I hope it doesn’t sound too boastful for me to say it, and to some degree it is a matter of personal taste, but I think this is just gorgeous, and the best astrophoto I’ve produced to date. It is, of course, from the remote observatory in Australia, and is not visible from up here in the north. Eta Carina is quite bright, and large – about 4 times the size of the Orion Nebula. It’s a mixture of emission, reflection, and dark nebulosity, as the best ones often seem to be.
For this type of target I would typically favor a narrowband, false-color image, and I did get all 3 bands of narrowband data in addition to RGB, but found this combination to be the most attractive. It was made by removing the stars from a straight RGB image, then applying the H-alpha image as luminance. I sometimes remove stars from a narrowband image so that the colors can be changed without messing up the color of the stars, but don’t often do it with RGB images because it’s difficult to remove the stars cleanly when they are relatively bright. In this case I removed the stars just to reduce their tendency to distract from the rest of the image, and I did not make significant changes to the color. Applying the H-alpha channel as luminance adds some of the stars back in, and adds more contrast (and drama) to the nebulosity.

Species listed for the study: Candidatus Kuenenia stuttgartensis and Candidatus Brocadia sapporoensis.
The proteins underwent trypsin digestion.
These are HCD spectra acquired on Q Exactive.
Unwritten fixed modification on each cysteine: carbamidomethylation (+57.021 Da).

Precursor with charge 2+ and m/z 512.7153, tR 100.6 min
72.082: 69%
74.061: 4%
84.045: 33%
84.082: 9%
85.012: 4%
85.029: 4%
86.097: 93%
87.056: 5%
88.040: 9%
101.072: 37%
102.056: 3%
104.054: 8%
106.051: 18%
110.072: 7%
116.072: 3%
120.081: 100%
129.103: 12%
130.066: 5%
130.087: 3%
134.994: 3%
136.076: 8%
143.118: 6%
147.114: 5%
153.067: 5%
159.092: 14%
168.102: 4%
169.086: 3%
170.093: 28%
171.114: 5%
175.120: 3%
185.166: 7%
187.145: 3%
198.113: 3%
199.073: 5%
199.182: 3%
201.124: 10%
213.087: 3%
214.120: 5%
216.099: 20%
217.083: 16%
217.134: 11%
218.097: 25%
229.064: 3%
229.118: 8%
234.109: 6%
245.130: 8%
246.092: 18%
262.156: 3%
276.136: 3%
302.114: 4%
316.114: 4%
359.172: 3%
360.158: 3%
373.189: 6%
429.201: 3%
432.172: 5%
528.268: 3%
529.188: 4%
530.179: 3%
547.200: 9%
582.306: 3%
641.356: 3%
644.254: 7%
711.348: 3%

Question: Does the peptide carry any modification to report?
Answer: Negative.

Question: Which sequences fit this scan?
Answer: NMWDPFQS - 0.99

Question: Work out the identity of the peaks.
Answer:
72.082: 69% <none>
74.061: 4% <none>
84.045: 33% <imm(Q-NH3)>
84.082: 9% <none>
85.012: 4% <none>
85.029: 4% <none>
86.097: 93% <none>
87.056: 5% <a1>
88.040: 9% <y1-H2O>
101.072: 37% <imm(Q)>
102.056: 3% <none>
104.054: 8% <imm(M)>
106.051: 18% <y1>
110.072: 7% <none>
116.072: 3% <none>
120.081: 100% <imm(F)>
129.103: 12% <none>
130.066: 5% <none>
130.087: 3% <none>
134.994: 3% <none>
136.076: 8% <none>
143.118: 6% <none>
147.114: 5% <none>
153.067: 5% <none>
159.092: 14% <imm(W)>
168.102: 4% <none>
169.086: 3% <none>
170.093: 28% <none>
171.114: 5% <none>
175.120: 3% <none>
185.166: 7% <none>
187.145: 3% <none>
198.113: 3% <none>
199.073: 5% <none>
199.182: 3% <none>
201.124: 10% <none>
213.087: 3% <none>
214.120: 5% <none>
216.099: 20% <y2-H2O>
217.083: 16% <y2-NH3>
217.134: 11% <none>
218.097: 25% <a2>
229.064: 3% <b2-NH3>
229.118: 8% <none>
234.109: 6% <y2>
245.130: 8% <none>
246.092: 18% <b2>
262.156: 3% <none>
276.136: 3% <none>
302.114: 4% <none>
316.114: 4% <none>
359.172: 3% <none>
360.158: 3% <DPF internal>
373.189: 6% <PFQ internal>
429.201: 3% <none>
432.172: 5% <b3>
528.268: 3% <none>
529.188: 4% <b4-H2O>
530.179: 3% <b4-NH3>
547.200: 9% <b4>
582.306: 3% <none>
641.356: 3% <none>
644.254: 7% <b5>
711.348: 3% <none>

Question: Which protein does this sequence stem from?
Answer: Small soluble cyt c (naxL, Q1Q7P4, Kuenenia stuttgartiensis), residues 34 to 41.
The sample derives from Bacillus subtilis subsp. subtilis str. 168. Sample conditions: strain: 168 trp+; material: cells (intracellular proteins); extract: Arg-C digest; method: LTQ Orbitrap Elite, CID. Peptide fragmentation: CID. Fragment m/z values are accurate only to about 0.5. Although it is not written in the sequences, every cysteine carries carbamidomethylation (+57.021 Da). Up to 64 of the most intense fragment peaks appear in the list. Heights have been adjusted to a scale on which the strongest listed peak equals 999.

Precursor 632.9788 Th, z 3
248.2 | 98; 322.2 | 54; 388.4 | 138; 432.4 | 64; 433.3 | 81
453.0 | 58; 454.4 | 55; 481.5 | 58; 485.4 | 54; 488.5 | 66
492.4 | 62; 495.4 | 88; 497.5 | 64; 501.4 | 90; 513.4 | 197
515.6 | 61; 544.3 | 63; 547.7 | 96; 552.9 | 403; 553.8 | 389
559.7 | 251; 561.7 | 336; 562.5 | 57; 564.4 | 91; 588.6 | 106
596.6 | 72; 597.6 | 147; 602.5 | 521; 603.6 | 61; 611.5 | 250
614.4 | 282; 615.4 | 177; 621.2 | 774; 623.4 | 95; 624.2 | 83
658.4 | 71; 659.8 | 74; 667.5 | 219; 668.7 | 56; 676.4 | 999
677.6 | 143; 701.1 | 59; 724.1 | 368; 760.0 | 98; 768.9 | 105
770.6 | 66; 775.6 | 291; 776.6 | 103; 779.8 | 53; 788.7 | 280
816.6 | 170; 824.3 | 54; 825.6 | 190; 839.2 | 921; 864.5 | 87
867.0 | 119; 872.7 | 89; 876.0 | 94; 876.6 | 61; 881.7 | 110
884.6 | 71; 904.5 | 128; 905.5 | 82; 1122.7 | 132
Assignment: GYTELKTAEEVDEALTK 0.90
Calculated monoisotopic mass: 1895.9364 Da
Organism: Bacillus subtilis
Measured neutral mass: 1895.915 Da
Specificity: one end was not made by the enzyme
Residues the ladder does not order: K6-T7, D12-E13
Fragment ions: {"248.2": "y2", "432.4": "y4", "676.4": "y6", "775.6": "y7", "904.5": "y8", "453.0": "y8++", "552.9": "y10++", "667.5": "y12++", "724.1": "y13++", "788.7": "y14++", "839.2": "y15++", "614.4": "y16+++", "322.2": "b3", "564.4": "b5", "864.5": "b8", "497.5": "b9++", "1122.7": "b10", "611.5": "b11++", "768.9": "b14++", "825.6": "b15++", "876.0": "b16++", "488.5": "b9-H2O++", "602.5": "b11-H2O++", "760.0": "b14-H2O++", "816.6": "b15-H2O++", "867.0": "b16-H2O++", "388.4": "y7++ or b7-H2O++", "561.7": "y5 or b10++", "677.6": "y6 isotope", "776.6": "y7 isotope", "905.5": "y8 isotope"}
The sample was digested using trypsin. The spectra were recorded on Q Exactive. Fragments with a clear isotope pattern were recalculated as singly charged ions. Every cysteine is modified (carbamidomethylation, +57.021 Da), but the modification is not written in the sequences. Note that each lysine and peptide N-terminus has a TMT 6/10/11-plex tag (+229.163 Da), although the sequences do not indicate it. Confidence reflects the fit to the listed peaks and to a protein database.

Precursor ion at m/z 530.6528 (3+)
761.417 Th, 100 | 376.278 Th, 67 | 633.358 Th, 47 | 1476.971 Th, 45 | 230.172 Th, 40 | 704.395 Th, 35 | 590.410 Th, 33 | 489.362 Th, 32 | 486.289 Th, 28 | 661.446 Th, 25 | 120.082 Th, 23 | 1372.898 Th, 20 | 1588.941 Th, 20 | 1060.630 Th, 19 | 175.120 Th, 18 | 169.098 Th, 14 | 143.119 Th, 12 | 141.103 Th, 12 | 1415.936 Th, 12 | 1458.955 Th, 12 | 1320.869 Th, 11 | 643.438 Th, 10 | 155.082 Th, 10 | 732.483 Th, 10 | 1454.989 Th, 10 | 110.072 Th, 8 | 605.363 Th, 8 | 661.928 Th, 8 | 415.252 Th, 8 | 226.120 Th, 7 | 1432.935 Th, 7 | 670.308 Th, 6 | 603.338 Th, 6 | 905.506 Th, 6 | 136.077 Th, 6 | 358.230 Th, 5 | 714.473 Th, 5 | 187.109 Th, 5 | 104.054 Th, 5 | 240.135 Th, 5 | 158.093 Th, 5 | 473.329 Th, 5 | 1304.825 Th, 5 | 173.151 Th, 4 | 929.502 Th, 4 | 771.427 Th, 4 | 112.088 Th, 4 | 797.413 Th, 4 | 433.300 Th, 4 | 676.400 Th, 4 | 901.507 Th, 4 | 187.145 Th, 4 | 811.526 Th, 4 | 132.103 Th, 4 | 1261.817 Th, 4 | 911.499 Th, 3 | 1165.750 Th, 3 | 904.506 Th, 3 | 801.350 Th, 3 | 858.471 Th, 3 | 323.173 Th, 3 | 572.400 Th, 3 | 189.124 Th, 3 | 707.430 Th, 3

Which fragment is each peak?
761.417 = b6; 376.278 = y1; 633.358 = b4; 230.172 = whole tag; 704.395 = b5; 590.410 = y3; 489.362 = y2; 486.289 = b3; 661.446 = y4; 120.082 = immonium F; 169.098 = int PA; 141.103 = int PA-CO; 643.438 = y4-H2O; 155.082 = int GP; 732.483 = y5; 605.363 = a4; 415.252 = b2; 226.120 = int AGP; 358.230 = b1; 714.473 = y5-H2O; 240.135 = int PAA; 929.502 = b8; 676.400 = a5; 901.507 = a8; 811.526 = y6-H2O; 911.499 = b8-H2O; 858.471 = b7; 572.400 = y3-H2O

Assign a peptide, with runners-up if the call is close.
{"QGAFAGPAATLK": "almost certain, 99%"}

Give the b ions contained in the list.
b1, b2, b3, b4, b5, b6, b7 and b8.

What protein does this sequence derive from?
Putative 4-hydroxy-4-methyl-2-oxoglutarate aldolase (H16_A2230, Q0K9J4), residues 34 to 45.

Obviously, not all of Eta Carina is shown here – that would take at least 2 panels of this size. On the other hand, many subsections of the nebula are equally beautiful. One of the most popular images from the Hubble Space Telescope is an extremely detailed view of the top center portion of this image.
Eta Carina is roughly 8,000 light-years from Earth in the constellation Carina. The name actually implies a single star: The so-called Flamsteed-Bayer designation for a star is a Greek letter followed by the name of the constellation in which it is found. In theory, the letter indicates the order of the star in brightness, so Alpha Carina would be the brightest star in Carina, and “Eta” would be the 5th brightest. In reality, the names were often assigned in the absence of real information about relative brightness – or whether the object is actually a star!